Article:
I take pride in showering every morning.
This may seem like an odd statement, as showering is something most people do on a daily basis. From my experience, however, showering daily can be somewhat of a luxury for parents of young children. In the months after my toddler’s birth I showered sporadically at best. Blow drying my hair became a distant memory. I was a mess.
As time went on I got more comfortable leaving my toddler long enough to shower. Bathing actually became a habit.
My daily showering routine continued after the baby came along. Maybe I was more confident the second time around? Or maybe I had just gotten over myself, knowing the baby did not need my attention every second of the day. Either way, we had a nice little system going.
After breakfast the three of us would head upstairs to get ready for the day. My toddler hung out in our bedroom, playing with toys while watching CBC Kids or Treehouse. Since my kids are still too little to be trusted alone in the same room, the baby came into the bathroom with me, playing with bath toys on the floor while I hopped in the shower.
Ahhhh. So relaxing. Some ‘me’ time while the kids played independently.
Until recently, that is.
Since my baby learned to crawl, he loooooves exploring. No longer content to sit and play with his toys, he decided to investigate this mysterious ‘shower’ place I disappeared into each morning.
All the sudden, showering wasn’t so fun anymore.
It started with a little hand sneaking over the lip at the base of the shower. His fingers feeling under the curtain, trying to figure out what lay on the other side. Then he became bolder, trying to barge through the curtain, intent on solving the mystery.
I spent about a week trying to keep him out. Balancing on one foot, the other trying to press the curtain to the floor, making a barrier to keep him from coming all the way in.
This was beyond frustrating. Showering sucked. I was constantly annoyed and my baby showed no signs of giving up his quest.
Finally I decided I needed to take some action. Why not let him crawl in? My guess was he would hate being hit by the spray, freak out and decide that the shower wasn’t so fun after all. A perfect example of a natural consequence.
Crawl in shower = Get hit with shower spray = Hate getting wet = Never go in shower again
I had a pretty good idea that he would dislike being hit with the shower spray, making him less likely to crawl in next time. I also knew it was a bit of a risk – there was a chance he would like getting wet. Figuring I had nothing to lose I gave it a shot.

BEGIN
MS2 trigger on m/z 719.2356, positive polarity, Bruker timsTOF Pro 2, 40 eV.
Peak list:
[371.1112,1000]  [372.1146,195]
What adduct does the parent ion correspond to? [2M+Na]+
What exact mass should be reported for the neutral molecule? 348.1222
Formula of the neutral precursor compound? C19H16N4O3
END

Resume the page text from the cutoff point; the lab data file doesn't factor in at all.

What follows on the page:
Sure enough, the next day when he crawled in the shower he lost his mind. He hated it.
It was a bit of a mess – lots of crying and lots of water everywhere. I didn’t mind, as I figured OPERATION: SHOWER was a success. The baby had learned his lesson and wouldn’t come in the shower again.
The next day everything went as planned. I stepped into the shower and the baby stayed out.
He stuck his hand under the curtain to splash in the water. No big deal. I could live with that.
A few days later, he got bolder. After splashing a bit he popped his head under the curtain. As soon as the spray hit him he retreated. His hair got wet but the rest of him was mostly dry. I decided I could live with the occasional peek.
The peeking continued for a few more days. I was getting annoyed again. He was getting wetter with each passing day.
Then it happened.
Throwing caution to the wind, he crawled all the way into the shower. His reaction was much different this time. Instead of freaking out in protest, he stood up on his knees, arms extended in the air, smiling as the spray hit him in the chest.
He was acting as if he had just found the secret of life. When he started giggling I knew it was over. OPERATION: SHOWER was a disaster. My attempted use of natural consequences resulted in him wanting to come in the shower more, not less.
Back to the drawing board.
Score one: The baby
Image Credit: winterofdiscontent